Some businesses have been supplementing their standard repertoire with creative and timely specials — including Rocky Mountain Slices’ take-home pizza kit and Happy Cones’ Kia Kaha t-shirts that support employee relief. More formalized programs, like Truckster’s #servetheindustry campaign — which gives a dual outlet for aiding struggling businesses and overworked essential employees — have been integral to bolstering the frail industry.

Other trucks have decided to temporarily close their doors. After several harrowing attempts and one successful try at incorporating an online system, city-favorite Yuan Wonton seemed to collapse under the weight of its own popularity.

“It’s been an absolute nightmare trying to transform our business model to accommodate a new ordering system,” said chef and owner Penelope Wong. “Although I feel like we may have figured out a way we could continue with operations with this new ordering system, I truly started to feel as though our business model was becoming unrecognizable to me. I was still fielding a lot of negative feedback from individuals who were not successful in getting orders placed as inventory sold out too fast,” she continued.

With online inventory selling out in less than five minutes, people not adhering to their selected pickup-time and large groups gathering — albeit six feet apart — outside the truck, Wong felt the only responsible thing to do would be shut down. “With what we are trying to deal with, I really felt the need to close down to help promote social isolation and social distancing for the better good of public safety, as well as our own,” she concluded.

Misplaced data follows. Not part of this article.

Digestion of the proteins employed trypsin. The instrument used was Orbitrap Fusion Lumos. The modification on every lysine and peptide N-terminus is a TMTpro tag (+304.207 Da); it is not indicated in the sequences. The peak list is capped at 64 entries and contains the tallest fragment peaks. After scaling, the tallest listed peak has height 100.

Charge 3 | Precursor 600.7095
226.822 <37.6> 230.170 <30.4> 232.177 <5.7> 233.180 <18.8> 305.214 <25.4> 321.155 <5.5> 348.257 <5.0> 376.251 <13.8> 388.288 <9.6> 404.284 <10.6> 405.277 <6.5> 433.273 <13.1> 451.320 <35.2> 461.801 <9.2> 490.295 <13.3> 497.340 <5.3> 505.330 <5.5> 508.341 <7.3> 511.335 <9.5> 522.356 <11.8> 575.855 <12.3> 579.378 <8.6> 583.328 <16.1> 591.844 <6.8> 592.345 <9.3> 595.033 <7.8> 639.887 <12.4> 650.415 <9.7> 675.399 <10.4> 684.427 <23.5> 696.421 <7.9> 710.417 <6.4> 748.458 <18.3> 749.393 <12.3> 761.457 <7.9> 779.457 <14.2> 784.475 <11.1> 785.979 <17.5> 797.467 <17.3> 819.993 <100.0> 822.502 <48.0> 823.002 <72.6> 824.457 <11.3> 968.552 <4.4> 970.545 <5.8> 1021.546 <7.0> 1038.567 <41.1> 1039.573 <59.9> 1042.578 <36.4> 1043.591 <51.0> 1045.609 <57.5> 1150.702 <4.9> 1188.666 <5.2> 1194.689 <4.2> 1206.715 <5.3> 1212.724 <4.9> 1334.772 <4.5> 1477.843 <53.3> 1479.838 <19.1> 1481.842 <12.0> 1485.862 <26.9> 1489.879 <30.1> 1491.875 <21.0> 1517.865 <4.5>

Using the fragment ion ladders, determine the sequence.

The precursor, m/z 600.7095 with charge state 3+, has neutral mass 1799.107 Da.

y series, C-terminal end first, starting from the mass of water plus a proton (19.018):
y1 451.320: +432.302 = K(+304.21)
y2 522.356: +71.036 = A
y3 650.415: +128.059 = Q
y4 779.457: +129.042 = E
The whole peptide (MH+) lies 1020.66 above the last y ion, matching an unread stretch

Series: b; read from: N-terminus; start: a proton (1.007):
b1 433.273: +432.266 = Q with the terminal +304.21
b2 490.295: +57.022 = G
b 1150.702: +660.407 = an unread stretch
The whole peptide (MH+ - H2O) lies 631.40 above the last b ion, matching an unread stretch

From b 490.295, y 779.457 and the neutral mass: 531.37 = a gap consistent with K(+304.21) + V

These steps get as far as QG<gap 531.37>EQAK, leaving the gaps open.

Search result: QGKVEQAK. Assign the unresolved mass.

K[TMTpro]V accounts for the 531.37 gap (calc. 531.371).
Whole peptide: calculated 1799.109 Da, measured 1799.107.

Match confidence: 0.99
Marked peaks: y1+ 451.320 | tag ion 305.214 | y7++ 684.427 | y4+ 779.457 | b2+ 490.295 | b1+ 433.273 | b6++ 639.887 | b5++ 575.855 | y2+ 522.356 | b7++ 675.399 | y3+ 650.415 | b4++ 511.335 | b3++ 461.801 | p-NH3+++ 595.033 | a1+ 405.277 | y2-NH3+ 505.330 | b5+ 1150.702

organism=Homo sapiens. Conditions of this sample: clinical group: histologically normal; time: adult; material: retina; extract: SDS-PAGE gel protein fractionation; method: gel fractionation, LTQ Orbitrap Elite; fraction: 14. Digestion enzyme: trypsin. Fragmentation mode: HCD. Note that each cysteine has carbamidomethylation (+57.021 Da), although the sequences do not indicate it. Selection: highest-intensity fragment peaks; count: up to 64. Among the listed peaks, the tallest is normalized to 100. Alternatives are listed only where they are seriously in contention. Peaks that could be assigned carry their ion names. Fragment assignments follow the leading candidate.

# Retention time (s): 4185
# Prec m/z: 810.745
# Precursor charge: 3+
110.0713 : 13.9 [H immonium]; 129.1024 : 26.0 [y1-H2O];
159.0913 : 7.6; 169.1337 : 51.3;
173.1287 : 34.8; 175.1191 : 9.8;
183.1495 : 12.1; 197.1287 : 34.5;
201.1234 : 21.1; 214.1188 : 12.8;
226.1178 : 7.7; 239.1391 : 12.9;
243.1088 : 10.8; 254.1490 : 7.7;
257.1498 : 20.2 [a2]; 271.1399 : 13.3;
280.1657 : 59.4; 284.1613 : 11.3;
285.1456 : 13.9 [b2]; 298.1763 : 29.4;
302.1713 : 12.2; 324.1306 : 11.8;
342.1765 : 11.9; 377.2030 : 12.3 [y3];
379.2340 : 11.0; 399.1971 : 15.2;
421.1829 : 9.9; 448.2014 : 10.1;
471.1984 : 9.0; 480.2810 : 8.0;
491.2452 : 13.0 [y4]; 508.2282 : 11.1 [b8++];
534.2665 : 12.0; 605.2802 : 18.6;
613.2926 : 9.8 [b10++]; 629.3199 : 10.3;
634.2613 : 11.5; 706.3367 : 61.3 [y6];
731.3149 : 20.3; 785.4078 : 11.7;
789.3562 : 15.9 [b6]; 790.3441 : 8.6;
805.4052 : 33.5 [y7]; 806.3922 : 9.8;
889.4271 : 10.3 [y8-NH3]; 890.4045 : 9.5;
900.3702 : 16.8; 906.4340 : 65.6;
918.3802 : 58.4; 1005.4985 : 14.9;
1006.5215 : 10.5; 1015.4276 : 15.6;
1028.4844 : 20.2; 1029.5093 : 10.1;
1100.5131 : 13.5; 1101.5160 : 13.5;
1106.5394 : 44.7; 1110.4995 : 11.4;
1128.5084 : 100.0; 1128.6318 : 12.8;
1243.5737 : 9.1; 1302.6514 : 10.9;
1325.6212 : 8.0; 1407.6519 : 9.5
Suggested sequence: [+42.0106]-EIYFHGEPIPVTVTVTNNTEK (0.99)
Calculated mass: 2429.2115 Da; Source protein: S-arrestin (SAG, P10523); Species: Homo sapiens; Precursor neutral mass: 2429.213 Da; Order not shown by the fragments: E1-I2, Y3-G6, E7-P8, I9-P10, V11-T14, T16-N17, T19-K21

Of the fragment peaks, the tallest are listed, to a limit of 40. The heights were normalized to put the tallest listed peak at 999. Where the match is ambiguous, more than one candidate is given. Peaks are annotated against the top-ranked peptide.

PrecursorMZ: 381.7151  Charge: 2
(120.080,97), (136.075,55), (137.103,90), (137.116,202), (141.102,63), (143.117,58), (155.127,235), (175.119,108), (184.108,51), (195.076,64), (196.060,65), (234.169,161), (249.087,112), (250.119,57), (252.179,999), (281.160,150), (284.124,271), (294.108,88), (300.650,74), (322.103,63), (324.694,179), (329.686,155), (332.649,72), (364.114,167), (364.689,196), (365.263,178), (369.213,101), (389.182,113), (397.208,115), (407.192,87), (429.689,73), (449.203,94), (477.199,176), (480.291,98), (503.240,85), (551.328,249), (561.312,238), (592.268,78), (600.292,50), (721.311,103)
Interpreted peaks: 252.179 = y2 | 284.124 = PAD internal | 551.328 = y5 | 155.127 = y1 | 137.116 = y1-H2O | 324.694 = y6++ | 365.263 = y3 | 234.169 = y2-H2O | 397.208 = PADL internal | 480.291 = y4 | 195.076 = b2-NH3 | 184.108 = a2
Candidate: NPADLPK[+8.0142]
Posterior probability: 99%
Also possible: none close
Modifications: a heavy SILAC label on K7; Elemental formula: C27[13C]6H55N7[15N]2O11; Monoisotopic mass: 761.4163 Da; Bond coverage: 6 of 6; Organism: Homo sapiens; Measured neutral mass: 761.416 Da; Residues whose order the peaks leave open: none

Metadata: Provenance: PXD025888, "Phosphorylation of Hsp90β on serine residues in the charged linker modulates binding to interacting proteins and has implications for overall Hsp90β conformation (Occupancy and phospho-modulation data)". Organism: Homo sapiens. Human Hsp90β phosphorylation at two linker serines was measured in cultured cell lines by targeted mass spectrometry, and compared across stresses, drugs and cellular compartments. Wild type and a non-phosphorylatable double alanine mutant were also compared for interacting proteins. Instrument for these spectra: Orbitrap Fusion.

During the downtime Wong and her husband and business partner Rob Jenks plan on continuing with their Doctor’s Orders initiative — a donation-based program that has the duo delivering their popular items to hungry hospital workers. As with all things Yuan, the program has been a major success. “The amount of donations that came in far superseded what we had expected. Because of the amount of donations that came in, we are no longer accepting donations for now. We have enough funds to cover costs for approximately 400 meals — we’ve got several hospitals lined up over the next few weeks. Once we get through this first round of donations and if the situation still seems necessary, we’ll put out the option to donate again,” said Wong.

Connor and Molly Hollowell. Photo by Alden Bonecutter.

As with other fields, the truck community has banded together, with many owners feeling deep optimism amidst the apprehension. Customer support has helped to sustain morale — Cameron citing the occasional extravagant tip and a gift of some homemade ice cream-print masks as some of the well-considered gestures. “Being able to go out to a truck and order food gives people a sense of normalcy,” said Knoblich.

“Hats off to food trucks for pivoting and being very resourceful,” said Molly Hollowell. “I love what I do. Times are tough right now, but they are for everyone, not just us. We are doing what we can to stay afloat and safely serve our customers until this passes and we can get back to what will hopefully be a better version of normal,” said English. “We’re all in the same boat,” reflected Knoblich.

While most trucks have adjusted or minimized their already haphazard schedules, many are using the extra time to buoy up their social media presence or update their schedules on Truckster.

Civic Center. Photo by Kiddest Metaferia.